The great thing about organising your life around the farming calendar is that you're given plenty of time to cultivate a creeping sense of dread: Lambing's in September! OMG! Only five months to go! Or: It's April and nothing's growing in the garden except misshapen Brussels sprouts and spindly leeks! We'll be dead by October! So when we learned last year that all cattle have to be tested annually for tuberculosis, we had a good twelve months to work ourselves into a real lather at the prospect.
As testing time drew nearer, a farmer friend warned us that the local TB testing guy didn't like "lifestylers" because they "don't have a clue".
Forewarned is forearmed, as they say. We were determined to win the TB testing guy's respect. After all, we had yards! Our cattle would be docile and sweet. The job would be completed in under ten minutes. The tester would rub his grizzled head, cock an eyebrow and grunt his appreciation. We'd smile humbly and shake his hand.
The day before the test, we had a practice session. It was a complete success -- took a mere hour and a half to get all six beasts into the yard and through the crush -- and they only charged through the temporary electric fencing once. No worries!***
When the TB testing guy arrived, he announced, "I bloody hate Highland cattle." Things kind of went downhill from there. Our animals, wary of the stranger, were anything but docile. They point-blank refused to enter the yards. Farmer Wan and I chased them around the paddock, flailing our arms helplessly. When we did finally get them yarded, Hamish the bull was stroppy and Bonnie, our huge alpha-female, bullied the others away from the crush. Then our young heifer burst through the head bail and ran off. At least the rest were tested.
"I'll be back in three days," said the TB testing guy. "Try to have the bull in the crush and the rest yarded by the time I arrive."
Hamish = good. The rest = steak soon if they don't watch it.
We knew we'd be okay the second time because we had reinforcements in the shape of my brother, Ciaran. Forty-five minutes before the tester was due, the three of us went out into the paddock, brandishing our polypipe waddys. We meant business.
Hamish was feeling cooperative. We got him into the crush with very little trouble. Yay! This was going to be a doddle!
Three-quarters of an hour later, the TB testing guy watched from his car as we tried -- and failed -- for the fourth time to get the other cattle into the yard. He ambled up the track towards us, just as they burst through the temporary electric fencing yet again and charged off into the back paddock through a gate that had somehow been left open. Farmer Wan threw down his waddy and swore loudly.
The TB testing guy rolled his eyes and something in me snapped. I was going to get those damned animals yarded, even if it took the rest of the afternoon. While Ciaran kept the tester distracted with casual conversation, I chased them up the hill to the track, waving my waddy and yelling at the top of my lungs. They started trotting in the right direction, more from exhaustion than my efforts, I think.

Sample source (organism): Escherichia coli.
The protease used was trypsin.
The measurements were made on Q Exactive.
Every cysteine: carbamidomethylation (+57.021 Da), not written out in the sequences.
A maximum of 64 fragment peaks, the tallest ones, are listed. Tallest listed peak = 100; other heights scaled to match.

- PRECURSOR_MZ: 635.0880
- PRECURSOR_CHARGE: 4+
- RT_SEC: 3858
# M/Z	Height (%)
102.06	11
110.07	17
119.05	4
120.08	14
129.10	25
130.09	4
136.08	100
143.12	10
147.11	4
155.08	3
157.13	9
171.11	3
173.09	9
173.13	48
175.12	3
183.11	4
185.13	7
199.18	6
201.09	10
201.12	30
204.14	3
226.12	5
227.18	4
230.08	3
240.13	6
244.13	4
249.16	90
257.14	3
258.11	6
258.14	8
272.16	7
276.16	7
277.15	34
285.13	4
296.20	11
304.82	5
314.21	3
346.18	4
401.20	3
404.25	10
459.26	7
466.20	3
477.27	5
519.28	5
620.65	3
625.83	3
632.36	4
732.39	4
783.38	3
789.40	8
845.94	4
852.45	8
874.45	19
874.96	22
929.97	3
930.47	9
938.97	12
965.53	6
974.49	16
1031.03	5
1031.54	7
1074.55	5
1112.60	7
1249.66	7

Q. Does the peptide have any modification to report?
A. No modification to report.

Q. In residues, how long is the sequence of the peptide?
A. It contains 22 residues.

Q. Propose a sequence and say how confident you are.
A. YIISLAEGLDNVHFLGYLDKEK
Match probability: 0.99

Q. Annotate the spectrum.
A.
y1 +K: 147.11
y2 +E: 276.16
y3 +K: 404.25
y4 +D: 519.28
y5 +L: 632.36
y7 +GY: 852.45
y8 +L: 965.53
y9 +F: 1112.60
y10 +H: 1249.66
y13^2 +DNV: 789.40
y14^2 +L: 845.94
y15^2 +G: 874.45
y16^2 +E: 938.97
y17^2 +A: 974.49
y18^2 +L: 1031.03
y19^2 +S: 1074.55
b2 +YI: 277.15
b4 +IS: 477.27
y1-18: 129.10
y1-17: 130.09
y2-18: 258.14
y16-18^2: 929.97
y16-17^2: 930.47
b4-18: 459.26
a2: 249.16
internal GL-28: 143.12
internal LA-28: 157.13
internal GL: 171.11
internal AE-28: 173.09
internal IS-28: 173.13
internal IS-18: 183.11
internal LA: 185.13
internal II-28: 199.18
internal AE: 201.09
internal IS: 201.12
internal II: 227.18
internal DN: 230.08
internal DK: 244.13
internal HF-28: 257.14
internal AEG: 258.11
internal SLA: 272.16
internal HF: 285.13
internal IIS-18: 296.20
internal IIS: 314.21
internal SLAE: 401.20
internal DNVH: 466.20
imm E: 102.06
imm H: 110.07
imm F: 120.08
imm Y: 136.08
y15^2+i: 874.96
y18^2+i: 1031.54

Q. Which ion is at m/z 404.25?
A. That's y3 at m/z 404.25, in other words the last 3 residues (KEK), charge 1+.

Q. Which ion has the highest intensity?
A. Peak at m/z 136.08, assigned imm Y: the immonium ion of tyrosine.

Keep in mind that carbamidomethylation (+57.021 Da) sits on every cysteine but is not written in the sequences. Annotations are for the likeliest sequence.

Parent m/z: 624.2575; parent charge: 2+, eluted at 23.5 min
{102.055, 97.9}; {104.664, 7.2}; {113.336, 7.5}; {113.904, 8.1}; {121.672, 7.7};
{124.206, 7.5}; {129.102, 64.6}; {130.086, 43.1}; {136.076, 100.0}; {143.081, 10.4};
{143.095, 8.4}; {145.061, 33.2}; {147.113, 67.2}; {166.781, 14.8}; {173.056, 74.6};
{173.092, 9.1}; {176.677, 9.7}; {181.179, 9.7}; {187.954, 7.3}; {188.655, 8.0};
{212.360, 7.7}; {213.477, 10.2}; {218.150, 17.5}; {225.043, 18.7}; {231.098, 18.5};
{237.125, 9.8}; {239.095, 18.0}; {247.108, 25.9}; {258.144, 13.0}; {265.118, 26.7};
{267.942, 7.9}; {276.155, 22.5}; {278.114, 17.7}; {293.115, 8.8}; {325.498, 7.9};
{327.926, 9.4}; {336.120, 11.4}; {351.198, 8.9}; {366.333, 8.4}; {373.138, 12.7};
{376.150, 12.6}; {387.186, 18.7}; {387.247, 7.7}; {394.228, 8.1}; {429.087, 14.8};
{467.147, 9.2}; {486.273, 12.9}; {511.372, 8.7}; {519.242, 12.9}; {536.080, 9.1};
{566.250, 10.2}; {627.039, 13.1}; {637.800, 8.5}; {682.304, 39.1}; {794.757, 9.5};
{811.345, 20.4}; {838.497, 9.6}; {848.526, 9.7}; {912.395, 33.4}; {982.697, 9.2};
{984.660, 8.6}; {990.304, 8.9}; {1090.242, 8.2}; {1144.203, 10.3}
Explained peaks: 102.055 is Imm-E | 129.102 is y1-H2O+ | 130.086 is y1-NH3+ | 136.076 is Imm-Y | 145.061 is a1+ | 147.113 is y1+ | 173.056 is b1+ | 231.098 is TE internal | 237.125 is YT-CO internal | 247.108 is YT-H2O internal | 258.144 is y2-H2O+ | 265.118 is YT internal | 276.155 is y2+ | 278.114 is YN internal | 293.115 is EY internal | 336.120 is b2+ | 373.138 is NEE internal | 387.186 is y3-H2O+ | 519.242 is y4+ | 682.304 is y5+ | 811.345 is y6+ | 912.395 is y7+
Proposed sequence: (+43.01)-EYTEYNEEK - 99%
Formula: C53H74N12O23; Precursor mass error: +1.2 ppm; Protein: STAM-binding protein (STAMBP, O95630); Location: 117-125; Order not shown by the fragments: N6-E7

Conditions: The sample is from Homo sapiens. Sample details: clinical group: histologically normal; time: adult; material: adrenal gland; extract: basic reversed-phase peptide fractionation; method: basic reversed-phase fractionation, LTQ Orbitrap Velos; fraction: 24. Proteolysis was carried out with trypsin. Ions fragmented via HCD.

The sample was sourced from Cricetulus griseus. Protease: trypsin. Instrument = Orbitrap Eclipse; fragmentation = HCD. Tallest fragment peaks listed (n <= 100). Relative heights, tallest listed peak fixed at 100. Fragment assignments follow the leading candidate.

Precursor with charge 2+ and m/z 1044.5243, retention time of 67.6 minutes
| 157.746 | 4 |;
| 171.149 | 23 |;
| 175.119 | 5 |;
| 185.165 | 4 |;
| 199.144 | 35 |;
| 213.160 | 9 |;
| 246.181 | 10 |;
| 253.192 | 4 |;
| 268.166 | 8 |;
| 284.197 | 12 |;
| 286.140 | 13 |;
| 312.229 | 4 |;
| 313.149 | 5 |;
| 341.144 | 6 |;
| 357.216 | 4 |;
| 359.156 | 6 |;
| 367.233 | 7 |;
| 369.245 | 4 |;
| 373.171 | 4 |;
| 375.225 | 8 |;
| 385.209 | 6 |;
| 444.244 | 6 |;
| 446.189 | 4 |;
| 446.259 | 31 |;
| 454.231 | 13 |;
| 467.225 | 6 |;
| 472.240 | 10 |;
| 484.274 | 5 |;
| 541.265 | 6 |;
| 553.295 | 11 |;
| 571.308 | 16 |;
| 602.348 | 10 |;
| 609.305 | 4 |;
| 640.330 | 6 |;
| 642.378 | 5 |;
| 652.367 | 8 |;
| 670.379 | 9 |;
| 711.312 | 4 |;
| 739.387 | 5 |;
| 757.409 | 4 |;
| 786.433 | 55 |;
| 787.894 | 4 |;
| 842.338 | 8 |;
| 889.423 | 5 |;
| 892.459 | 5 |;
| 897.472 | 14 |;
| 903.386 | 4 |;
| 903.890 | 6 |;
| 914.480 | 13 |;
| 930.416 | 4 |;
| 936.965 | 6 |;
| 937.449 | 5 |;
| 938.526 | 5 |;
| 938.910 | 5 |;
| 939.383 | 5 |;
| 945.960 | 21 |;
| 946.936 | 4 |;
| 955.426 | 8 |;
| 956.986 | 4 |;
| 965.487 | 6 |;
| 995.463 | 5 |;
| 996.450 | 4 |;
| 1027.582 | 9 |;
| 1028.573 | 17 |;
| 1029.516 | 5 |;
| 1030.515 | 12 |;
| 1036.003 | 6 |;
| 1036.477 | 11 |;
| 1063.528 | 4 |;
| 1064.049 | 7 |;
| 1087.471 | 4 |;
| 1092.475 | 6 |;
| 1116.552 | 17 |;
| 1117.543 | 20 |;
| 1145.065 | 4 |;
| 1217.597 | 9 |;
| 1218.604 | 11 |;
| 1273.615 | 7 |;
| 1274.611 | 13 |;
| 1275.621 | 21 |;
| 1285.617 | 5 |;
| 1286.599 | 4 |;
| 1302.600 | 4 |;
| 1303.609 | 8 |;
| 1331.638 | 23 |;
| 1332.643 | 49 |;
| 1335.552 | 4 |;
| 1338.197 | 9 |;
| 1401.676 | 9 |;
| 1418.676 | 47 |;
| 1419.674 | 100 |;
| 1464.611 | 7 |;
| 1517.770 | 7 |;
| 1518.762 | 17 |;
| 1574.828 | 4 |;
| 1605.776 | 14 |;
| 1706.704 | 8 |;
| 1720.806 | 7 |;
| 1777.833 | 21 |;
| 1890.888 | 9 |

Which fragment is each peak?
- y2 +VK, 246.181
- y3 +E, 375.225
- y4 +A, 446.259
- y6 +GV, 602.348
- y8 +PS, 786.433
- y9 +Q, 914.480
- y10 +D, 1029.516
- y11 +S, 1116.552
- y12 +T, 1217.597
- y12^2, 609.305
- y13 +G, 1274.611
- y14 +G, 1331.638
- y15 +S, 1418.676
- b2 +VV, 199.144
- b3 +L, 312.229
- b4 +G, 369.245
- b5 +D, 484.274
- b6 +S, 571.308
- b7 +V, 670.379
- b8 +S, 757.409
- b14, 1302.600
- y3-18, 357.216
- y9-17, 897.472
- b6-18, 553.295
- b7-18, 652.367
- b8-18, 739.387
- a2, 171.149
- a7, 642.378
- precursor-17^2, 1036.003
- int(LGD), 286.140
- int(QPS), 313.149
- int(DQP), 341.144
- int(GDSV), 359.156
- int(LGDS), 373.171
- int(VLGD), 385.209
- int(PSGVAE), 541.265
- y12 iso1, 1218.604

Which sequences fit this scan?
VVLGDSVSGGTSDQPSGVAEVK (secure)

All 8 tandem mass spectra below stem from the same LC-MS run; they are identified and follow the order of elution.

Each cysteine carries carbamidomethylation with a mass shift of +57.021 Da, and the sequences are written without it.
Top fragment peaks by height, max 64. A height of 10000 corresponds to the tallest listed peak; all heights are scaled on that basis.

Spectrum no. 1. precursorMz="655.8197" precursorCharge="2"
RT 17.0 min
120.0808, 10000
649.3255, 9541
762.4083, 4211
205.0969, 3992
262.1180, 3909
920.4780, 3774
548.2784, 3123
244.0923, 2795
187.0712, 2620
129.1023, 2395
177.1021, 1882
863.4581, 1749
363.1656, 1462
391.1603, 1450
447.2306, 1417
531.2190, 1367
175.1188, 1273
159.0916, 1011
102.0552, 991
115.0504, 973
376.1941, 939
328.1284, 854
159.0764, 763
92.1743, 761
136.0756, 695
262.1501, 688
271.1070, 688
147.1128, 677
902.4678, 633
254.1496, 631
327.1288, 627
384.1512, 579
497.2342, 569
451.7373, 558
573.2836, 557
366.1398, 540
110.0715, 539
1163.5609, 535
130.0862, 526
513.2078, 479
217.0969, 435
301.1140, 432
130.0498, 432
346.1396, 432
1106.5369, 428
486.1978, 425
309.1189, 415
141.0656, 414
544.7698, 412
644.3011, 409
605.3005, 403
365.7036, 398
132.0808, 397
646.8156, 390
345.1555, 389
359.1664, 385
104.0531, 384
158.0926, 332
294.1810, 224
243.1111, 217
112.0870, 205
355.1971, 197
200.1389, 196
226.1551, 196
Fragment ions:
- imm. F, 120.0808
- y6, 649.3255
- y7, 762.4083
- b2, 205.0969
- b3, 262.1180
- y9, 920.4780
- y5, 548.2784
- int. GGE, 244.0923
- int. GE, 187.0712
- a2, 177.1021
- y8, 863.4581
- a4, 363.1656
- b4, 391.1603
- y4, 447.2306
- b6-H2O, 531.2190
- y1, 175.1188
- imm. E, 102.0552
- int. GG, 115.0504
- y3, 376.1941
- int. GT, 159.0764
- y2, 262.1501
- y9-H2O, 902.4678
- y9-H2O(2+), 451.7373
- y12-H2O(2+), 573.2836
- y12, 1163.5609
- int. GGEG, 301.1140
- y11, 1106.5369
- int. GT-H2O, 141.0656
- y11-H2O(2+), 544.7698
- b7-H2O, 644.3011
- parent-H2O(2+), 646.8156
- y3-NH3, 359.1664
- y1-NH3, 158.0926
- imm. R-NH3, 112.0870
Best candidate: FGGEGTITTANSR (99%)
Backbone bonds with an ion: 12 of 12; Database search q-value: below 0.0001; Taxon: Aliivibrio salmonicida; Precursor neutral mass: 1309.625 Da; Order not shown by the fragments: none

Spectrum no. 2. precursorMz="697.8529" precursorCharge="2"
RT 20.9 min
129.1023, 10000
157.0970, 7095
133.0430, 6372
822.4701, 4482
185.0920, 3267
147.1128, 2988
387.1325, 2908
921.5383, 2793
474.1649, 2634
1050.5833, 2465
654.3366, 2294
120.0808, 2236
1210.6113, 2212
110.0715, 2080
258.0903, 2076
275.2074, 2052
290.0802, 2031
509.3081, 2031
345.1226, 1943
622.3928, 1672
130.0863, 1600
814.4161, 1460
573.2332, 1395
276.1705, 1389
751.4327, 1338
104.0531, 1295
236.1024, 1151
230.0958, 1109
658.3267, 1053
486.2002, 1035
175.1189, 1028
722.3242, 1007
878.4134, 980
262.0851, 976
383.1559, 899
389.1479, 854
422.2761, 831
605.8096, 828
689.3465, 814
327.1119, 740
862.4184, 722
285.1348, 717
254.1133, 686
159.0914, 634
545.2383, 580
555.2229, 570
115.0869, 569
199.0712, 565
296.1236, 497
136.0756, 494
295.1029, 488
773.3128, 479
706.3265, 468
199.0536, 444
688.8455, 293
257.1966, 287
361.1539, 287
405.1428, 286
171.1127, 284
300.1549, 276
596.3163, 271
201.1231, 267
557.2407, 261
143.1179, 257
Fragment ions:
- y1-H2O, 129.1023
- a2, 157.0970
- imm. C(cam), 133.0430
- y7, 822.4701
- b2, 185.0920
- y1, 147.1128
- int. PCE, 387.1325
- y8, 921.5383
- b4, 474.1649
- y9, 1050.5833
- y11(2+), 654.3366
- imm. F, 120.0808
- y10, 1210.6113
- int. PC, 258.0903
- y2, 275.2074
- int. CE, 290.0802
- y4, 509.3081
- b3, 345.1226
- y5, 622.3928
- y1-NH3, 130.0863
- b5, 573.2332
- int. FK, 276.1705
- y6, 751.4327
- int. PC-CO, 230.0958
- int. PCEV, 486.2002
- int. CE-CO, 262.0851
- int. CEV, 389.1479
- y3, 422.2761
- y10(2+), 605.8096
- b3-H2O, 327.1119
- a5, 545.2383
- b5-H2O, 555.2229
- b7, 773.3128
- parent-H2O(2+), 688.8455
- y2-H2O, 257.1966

Just as they were about to break out and charge back down the hill, Farmer Wan appeared and drove them from the other side. Ten minutes later, it was all over. Done. Dusted. Finis. I couldn't believe it.
"If I were you, I'd knock the big cow on the head. That dippy heifer too," said the TB testing guy as we walked him back to his car. "You're lucky I don't charge by the hour."
He half-smiled, though, and I thought I saw the teeniest glimmer of something in his eyes. Not respect, but some kind of acknowledgment.
So now we have a whole year in which to dread the next round of TB testing. If we do nothing else in those 12 months, it's clear we'll have to get our cattle more used to being yarded. We'll have to round 'em up and keep them doggies rollin', regularly. And that, my friends, is why it's perfectly obvious that I need a stock whip ... desperately need a stock whip. My need is dire -- it's not just about the cool sound they make and the fact that I've always wanted one ever since I saw the Indiana Jones movies.
I'm sure the TB testing guy would back me up 100% on this.
Posted by Farmer Nik
*** For the benefit of friends and family who know even less about farming than we do, that result was woeful.
About Ewan and Niki
Scottish mechanical engineer with a deep and abiding passion for good food. Outstanding cook. Builder of lots of stuff. Cattle whisperer. Connoisseur of beer. A lover rather than a fighter.
Kiwi writer and broadcaster who hates cabbage, even though she knows it's good for her. Chook wrangler. Grower of food and flowers. Maker of fine preserves. Lover of dancing and wine. Definitely a fighter.